Semi-classical music

The Indian music called “semi-classical” or “light classical music” takes the basics of classical music but in a simplified style making it more accessible and more popular.
Here is a selection of semi-classical Indian music styles.

Thumri & Dadra

Thumri is one of the most important forms of North Indian music after the khayal classical form. Its exact origins are not very clear. First appearance of Thumri go back to 15th century. Thumri arose in popularity during the 19th century in the Lucknow court of nawab Wajid Ali Shah. At that time, it was a song sung by courtesans, accompanied by dancers.

The text is romantic or devotional in nature, and usually revolves around love for Krishna. Thumri is characterized by its sensuality, and by a greater flexibility with the raga.

Dadra is a semi classical form that is somewhat similar to thumri. It was originally accompanied by ‘dadra’  tala (6 beats) from where the term for the genre was borrowed, but later dadra compositions are often found in other light talas such as ‘keherwa’.


Qawwali is a form of Sufi devotional music popular in North India. It is a musical tradition that stretches back for more than 700 years. in the late 13th century in India, Delhi’s Sufi saint Amir Khusro Dehlavi of the Chisti order of Sufis is credited with fusing the Persian, Arabic, Turkish, and Indian musical traditions to create Qawwali as we know it today.

Originally performed mainly at Sufi shrines or dargahs throughout South Asia, it has also gained international popularity through the work of the late Pakistani singer Nusrat Fateh Ali Khan.

The songs which constitute the qawwali repertoire are primarily in Urdu and Punjabi.

The poetry is implicitly understood to be spiritual in its meaning, even though the lyrics can sometimes sound wildly secular, or outright hedonistic. The central themes of qawwali are love, devotion and longing (of man for the Divine).

A group of qawwali musicians, called a party (or Humnawa in Urdu), typically consists of eight or nine men including a lead singer, one or two side singers, one or two harmoniums. If there is only one percussionist, he plays the tabla and dholak, usually the tabla with the dominant hand and the dholak with the other one.There is also a chorus of four or five men who repeat key verses, and who aid percussion by hand-clapping.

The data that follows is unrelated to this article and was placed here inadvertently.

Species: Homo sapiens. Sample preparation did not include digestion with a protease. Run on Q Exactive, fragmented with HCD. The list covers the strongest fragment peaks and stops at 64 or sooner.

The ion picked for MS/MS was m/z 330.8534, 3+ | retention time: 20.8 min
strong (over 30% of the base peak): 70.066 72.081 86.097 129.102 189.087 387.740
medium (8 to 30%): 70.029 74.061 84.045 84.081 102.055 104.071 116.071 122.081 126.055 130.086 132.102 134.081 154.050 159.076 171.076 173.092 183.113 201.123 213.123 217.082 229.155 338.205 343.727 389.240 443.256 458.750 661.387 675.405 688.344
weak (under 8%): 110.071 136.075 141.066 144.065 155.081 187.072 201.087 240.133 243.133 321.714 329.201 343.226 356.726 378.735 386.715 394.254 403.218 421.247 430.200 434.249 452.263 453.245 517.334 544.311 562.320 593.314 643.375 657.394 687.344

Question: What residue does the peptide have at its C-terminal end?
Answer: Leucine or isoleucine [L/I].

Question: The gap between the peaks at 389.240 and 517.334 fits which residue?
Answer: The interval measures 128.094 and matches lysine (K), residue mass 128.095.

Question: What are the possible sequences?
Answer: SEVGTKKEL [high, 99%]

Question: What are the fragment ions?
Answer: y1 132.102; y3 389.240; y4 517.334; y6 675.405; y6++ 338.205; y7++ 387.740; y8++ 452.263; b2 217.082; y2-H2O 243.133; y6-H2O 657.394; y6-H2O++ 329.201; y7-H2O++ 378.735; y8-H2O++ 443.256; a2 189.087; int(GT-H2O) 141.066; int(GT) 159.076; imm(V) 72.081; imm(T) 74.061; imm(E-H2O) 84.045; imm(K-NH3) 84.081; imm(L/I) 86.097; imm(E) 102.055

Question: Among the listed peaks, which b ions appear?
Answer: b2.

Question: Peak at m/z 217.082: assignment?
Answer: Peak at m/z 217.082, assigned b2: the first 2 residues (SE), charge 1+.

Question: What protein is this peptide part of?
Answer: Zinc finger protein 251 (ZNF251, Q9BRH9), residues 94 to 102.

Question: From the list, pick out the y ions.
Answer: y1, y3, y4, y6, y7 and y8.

The ghazal is a poetic form consisting of rhyming couplets and a refrain, with each line sharing the same meter. A ghazal may be understood as a poetic expression of both the pain of loss or separation and the beauty of love in spite of that pain.

The form is ancient, originating in Arabic poetry in Arabia long before the birth of Islam.

The ghazal spread into South Asia in the 12th century due to the influence of Sufi mystics and the courts of the new Islamic Sultanate.

The subject of love can usually be interpreted for a higher being or for a mortal beloved. The love is always viewed as something that will complete a human being, and if attained will lift him or her into the ranks of the wise, or will bring satisfaction to the soul of the poet.

Bhajan and Kirtan

A bhajan, from the Sanskrit bhajana (worship) is a Hindu devotional hymn to a god (such as Shiva, Krishna, Lakshmi or Ganesh) or a holy person. Bhajans are sung throughout India, taking different forms in different regions. Bhajan singing has great appeal for many Westerners, too.

The practice of bhajans has its roots in the hymns of the Sama Veda, the fourth Veda in the Hindu scriptures. Some of these songs are very old, while others are modern compositions.

Bhajans express love for the divine, focusing on particular attributes or virtues of a god. These hymns are part of bhakti yoga, the aim of which is to focus the believer’s attention on spirituality instead of the material world, and so lead to spiritual awakening.

Bhajans are lively and mesmerising. I often call them “Hindu Gospel songs”. Because of their typically repetitive style, words, tunes and rhythms, these songs very quickly become familiar and singing them produces a liberating ecstatic state.

Bhajan singing is group singing with a lead singer. Each phrase is repeated twice to a slow rhythm, then once at a faster pace. The singers are accompanied by instruments such as the harmonium for melody and the tabla for rhythm.

The art of bhajan can also be more sophisticated, as in the dhrupad and kriti genres which are based on the ragas and talas of Indian classical music.

The kirtan, from the Sanskrit kirtana (a prayer to God), is similar to the bhajan; the word is applied to the devotional songs of various spiritual traditions in India sung to the accompaniment of harmonium and tabla. Bhakti yoga has adopted the practice as part of its tradition.

Kirtans are longer than bhajans and are sung at a faster tempo. In North India, mainly in Krishna temples, devotees often dance to kirtans.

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